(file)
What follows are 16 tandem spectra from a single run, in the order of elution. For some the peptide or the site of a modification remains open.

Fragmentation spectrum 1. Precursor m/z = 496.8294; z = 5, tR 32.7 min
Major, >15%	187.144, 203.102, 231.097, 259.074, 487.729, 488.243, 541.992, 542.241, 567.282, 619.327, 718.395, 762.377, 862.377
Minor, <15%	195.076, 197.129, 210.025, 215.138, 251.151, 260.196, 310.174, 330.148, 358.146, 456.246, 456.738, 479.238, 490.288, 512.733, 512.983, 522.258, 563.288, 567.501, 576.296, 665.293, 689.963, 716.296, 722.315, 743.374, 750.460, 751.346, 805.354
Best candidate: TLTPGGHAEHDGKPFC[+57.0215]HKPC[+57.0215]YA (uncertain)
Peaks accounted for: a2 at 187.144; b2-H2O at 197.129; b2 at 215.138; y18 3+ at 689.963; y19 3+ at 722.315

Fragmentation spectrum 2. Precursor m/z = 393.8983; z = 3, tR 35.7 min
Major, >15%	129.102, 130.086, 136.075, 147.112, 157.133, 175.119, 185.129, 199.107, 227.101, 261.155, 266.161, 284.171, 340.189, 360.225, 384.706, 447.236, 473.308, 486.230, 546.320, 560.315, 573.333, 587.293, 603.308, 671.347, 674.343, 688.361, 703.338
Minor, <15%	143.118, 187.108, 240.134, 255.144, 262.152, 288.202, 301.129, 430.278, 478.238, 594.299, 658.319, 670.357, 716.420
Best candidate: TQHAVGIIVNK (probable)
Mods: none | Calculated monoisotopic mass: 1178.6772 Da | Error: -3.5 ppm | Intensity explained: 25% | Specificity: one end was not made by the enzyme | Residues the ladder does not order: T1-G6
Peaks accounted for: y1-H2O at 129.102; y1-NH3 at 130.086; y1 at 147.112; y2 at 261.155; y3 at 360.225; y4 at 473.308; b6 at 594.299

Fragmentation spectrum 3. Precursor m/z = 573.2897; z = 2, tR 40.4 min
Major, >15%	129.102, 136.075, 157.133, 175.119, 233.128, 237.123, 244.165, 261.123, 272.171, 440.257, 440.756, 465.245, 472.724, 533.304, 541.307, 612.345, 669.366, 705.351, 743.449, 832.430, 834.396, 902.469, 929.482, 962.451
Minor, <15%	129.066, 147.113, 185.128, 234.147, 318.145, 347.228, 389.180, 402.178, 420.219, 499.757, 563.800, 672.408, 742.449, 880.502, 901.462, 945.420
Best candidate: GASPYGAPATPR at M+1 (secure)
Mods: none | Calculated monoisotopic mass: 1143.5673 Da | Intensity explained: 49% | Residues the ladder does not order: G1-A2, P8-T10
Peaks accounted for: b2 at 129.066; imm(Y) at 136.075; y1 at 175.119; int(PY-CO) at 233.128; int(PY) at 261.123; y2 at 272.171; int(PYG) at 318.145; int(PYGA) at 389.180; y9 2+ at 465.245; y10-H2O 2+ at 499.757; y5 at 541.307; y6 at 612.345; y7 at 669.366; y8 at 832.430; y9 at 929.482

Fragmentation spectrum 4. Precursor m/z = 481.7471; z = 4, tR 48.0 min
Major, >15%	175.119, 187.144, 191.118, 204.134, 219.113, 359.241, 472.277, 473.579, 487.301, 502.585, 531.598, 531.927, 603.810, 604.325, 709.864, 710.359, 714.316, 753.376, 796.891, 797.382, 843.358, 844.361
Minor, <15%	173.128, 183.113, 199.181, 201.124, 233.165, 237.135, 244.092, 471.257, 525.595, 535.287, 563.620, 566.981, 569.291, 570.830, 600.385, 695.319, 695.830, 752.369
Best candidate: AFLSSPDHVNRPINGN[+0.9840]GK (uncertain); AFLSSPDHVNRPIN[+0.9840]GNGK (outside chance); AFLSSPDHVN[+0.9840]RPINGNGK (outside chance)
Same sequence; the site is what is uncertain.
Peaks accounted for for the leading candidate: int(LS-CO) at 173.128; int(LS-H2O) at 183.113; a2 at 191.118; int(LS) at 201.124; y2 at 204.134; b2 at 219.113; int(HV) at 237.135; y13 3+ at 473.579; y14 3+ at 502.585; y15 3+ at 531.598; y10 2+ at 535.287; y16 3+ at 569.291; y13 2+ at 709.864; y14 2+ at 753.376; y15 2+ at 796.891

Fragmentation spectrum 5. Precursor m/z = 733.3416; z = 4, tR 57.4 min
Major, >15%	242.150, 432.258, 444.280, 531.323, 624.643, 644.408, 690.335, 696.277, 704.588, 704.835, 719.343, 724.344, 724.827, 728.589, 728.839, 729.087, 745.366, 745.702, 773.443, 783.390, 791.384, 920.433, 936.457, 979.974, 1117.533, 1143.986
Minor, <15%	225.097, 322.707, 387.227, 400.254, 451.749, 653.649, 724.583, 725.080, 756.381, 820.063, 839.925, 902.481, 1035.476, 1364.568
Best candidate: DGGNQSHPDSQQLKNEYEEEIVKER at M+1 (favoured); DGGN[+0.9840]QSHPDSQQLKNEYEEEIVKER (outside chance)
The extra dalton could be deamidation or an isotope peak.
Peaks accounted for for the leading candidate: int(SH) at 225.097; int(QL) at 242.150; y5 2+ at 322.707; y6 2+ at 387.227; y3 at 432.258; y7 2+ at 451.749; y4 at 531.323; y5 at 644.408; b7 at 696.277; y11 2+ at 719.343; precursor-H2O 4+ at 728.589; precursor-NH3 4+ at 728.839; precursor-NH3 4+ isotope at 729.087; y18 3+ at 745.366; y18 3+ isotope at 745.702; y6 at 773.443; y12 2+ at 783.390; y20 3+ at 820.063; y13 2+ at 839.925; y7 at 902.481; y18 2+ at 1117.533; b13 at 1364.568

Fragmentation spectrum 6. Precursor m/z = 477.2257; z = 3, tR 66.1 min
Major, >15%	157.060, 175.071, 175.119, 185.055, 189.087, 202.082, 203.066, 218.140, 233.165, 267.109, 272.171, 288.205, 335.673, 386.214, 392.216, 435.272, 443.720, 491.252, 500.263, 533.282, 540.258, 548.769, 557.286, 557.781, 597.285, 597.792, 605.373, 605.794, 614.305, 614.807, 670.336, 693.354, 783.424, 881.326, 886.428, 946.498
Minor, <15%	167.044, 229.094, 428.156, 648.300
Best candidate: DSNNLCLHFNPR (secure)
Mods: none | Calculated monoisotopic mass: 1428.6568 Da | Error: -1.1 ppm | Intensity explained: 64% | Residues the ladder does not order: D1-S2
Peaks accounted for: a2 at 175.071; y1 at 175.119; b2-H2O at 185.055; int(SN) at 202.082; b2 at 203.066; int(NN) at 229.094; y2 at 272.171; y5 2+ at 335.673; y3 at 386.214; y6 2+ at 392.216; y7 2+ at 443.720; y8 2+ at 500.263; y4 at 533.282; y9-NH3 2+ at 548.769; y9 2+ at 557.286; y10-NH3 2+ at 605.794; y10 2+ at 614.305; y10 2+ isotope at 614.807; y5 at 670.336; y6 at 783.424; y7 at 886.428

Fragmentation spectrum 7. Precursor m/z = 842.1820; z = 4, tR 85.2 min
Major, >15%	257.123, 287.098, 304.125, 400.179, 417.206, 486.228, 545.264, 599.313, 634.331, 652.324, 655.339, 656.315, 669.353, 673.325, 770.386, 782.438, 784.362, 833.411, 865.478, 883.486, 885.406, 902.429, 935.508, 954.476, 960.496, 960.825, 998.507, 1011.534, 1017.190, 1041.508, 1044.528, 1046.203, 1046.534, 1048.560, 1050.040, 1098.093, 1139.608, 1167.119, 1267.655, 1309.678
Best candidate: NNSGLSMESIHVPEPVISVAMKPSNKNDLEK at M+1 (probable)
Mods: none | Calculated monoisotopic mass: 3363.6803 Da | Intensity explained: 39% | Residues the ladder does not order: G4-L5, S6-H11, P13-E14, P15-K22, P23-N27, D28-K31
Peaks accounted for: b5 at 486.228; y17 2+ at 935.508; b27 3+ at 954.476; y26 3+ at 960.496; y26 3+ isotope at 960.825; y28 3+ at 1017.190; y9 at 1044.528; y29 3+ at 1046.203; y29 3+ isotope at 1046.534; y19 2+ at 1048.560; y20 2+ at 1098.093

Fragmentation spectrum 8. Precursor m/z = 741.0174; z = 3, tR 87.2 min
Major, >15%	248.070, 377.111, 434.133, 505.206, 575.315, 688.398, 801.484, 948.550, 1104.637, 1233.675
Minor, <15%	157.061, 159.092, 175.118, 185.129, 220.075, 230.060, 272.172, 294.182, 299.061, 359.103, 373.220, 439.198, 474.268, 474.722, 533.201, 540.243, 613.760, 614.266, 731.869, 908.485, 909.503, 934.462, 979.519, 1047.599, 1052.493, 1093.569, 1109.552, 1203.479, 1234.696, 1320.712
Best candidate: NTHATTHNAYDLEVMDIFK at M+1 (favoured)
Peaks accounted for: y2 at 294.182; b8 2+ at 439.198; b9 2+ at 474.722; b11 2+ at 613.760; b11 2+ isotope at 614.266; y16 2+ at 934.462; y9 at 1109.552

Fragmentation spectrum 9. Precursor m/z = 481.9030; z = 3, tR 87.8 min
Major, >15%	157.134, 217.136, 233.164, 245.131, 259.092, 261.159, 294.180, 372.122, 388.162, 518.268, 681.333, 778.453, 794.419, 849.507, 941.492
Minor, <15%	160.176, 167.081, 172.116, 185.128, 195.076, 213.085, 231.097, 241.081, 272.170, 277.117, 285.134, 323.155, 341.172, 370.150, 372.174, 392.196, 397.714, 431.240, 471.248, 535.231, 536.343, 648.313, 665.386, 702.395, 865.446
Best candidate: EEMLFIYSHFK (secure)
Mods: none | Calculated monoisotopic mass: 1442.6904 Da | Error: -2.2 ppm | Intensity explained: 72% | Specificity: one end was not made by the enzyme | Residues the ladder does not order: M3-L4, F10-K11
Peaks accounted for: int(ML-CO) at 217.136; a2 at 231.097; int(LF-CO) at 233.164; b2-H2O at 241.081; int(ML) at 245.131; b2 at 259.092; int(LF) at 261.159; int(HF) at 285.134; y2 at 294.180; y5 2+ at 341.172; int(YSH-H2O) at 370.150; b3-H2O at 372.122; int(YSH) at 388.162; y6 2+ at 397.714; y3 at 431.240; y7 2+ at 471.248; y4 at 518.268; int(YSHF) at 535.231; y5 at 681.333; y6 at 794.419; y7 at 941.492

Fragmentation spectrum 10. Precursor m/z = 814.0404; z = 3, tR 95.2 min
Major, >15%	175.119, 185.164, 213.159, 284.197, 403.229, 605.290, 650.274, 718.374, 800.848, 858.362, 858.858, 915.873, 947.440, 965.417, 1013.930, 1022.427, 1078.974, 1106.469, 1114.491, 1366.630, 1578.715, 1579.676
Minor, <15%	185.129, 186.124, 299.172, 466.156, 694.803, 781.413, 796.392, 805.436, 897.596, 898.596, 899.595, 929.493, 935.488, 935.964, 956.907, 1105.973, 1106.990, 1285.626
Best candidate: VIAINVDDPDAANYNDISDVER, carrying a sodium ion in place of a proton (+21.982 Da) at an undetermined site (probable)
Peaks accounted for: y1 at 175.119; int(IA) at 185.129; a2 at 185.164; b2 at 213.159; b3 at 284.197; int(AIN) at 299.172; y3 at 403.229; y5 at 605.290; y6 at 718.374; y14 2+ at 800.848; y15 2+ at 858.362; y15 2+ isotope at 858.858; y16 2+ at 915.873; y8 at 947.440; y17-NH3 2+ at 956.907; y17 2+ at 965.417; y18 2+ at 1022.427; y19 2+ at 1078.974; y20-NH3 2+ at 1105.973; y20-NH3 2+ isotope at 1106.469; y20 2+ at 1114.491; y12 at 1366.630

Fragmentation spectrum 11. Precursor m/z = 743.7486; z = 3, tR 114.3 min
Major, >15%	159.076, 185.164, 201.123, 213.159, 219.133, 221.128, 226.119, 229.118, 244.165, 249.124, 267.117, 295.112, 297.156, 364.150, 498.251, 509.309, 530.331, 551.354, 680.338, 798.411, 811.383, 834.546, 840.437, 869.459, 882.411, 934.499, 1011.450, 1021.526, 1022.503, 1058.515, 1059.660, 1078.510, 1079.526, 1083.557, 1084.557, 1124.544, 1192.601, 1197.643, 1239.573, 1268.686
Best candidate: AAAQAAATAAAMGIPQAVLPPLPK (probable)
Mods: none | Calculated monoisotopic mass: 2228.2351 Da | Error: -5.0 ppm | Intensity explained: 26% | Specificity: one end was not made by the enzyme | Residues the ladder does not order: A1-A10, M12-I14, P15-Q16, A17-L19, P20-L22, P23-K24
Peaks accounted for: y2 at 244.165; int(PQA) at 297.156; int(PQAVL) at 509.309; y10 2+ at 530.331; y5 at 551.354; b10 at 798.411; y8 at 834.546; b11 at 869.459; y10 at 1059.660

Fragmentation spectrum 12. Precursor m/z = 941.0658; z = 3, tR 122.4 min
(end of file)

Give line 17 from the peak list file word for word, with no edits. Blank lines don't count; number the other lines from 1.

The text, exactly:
Mods: none | Calculated monoisotopic mass: 1143.5673 Da | Intensity explained: 49% | Residues the ladder does not order: G1-A2, P8-T10